Extra Points: Do Your Competitors Inspire You? As the National Spelling Bee Co-champions Proved, Sometimes They Can


Christopher Schobert
Director of Communications
June 7, 2019
minutes to read

Pointman’s Extra Points series highlights lessons in leadership inspired by today’s headlines.

TAKEAWAY: Looking at your competitors less as enemies and more as colleagues might help you sleep a little easier — and be more successful.

“We all wanted to win together,” said 13-year-old Christopher Serrao following the 2019 Scripps National Spelling Bee on May 30. “We were competing together.”

It was a historic ending to the wildly popular event, the first time in the 94-year-old competition in which more than two co-champions were named. Serrao was one of eight — yes, eight — to share the title.

And when the event organizers announced that the competition would end with an eight-way-tie, the participants reacted in a way that might surprise you: they cheered. It was a downright heartwarming display of camaraderie and maturity, the type of behavior that children often display without even thinking. Adults, well, not so much.

It was also one of those perfect how-would-I-have-reacted moments. As a business owner, you know these moments well. You read an article on a blog or hear a speaker at a trade show and then you ask yourself: “How would I have responded in that situation?”

In the case of the National Spelling Bee, the “octochamps” found themselves pulling for their competitors. Yes, after years of training, coaching and studying, the young teens were mature enough to see their fellow contestants not as enemies or threats, but as colleagues.

The 2019 Scripps National Spelling Bee crowned eight co-champions for the first time. (Erik S Lesser/EPA-EFE/REX/Shutterstock)

So … how do you look at your competitors?

There is no wrong answer to that question, really. But think about the time you spend worrying about your competition, criticizing them and allowing their success to upset you. It’s human to have these feelings, of course. But perhaps your business is better served by a different approach:

  • What can you learn from your competitors?
  • What do they do that’s worth celebrating?
  • How can you take advantage of the successes of others in your field?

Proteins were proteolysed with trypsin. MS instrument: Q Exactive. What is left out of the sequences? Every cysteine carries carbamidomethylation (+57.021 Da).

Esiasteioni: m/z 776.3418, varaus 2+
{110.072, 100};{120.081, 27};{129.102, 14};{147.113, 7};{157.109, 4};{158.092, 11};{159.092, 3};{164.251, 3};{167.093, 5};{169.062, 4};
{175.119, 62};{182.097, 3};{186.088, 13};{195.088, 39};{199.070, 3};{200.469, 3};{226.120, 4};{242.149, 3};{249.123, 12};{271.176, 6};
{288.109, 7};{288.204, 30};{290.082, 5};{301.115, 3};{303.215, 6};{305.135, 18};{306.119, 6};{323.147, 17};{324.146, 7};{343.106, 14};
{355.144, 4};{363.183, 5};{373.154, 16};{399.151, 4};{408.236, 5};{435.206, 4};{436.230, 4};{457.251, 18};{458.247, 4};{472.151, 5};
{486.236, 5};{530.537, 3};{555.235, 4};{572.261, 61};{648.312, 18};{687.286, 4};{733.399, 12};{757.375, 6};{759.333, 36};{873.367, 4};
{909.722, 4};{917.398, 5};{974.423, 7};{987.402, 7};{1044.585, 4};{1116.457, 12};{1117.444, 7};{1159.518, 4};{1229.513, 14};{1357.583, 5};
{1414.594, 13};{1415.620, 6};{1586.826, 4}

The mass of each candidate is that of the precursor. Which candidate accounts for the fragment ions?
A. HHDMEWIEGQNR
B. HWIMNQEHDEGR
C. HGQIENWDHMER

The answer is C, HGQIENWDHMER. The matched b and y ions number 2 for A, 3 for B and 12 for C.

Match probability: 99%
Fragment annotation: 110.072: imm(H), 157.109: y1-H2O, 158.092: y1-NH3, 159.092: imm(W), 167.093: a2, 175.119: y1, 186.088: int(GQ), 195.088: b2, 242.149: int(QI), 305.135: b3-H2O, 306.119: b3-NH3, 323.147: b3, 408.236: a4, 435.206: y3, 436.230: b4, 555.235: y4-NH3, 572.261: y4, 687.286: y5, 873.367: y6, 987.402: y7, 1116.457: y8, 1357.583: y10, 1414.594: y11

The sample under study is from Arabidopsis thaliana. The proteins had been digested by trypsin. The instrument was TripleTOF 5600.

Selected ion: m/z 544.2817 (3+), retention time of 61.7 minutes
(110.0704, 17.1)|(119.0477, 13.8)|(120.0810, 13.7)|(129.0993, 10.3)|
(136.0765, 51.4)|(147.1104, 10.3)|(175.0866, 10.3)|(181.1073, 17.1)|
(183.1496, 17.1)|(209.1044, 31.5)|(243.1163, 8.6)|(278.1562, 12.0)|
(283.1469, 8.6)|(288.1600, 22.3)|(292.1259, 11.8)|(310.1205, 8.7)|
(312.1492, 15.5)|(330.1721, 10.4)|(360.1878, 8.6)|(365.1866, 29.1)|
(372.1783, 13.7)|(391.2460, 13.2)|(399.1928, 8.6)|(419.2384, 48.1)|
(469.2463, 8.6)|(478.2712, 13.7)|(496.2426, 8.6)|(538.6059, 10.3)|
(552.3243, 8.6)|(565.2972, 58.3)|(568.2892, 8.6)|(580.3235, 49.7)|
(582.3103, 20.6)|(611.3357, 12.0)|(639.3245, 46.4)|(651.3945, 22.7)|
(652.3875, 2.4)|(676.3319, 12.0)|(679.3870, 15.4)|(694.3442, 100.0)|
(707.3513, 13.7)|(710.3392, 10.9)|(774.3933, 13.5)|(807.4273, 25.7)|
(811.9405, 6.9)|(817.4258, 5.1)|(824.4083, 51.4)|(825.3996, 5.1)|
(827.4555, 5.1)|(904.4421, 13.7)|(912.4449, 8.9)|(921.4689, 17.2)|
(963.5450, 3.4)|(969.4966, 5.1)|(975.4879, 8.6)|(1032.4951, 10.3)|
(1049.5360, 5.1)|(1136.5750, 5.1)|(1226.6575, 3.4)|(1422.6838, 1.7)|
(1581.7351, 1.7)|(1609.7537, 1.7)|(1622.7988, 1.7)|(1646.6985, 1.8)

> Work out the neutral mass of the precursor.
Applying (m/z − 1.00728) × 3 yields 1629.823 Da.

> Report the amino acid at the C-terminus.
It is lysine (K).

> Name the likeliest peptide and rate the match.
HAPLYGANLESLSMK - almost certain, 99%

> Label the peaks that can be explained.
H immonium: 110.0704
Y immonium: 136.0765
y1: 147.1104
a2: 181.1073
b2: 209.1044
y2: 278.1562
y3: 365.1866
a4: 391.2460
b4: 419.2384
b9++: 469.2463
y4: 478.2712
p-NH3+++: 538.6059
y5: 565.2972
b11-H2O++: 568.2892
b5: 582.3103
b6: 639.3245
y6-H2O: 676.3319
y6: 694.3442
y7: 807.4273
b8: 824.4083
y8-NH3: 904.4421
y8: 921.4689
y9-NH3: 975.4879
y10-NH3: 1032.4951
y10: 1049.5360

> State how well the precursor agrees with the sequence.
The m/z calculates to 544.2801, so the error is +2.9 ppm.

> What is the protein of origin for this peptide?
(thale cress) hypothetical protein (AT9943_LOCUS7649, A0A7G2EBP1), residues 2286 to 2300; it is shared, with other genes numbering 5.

• Can the successes of others help you be even better?

The National Spelling Bee co-champs were genuinely inspired by each other. But that does not mean they lost their individual swagger. “I think most of us knew most of each other’s words,” said 13-year-old Saketh Sundar, “because we’re, like, pretty good.” Admiring the efforts of others, after all, does not mean downplaying your own abilities.

It’s been said that a rising tide lifts all boats. Look at your competitors less as enemies and more as colleagues and you might just sleep a little easier — and be more successful.

At Pointman, our business coaches work closely with members to ensure they have the right processes and approaches in place. Your success is our success — and we’d love to show you what that success can look like.

4. Add-On or Upsell Count and Amount

Here, we’re looking at repairs sold beyond the original reason for the call. Every time you enter a customer’s home your techs have the chance to sell value added work, beyond the repair itself. If you’re training your techs to sell add-on products, don’t you want to know who's doing it well, and who may need a training refresher?

5. Agreement Opportunities/Sales

Maintenance agreements are the key to a consistent client base and essential for keeping your team busy during the shoulder seasons. Every time your technician is in the home of a non-member there is an opportunity to sell. Are they delivering? You need to know.

6. Future Opportunities

Are your technicians talking to customers with forced air heat about the improved comfort that comes with a humidifier? How about the benefits of water softeners or whole-house surge protection? If the customer is interested, but not now, you need to be able to follow up on those opportunities.

How much money do you think gets left on the table just by failing to make a follow-up call to reintroduce an offered product or service? Tracking these opportunities can be the secret to putting more of that money in your pocket. These opportunities are the gold dust that’s hiding in your business. With a little work, there’s a lot of money just waiting to be panned for and earned.

7. Replacement Opportunities/Sales

Repairing a capacitor on a 17-year-old condenser, or the pilot on a 12-year old hot water tank? These are opportunities for replacement, and your techs should be offering that as an option along with the repair itself. You can determine what you consider a replacement opportunity in your business. But regardless of the conditions you establish, you want to know which of your techs is making the most of them. 

And if they didn’t sell? See the previous item. You should be setting this as an opportunity for a follow up.

Have any recommendations for additional information you’ve found to be essential? How do you make sure your team shares these details after each visit? We’d love to know — drop us a line here.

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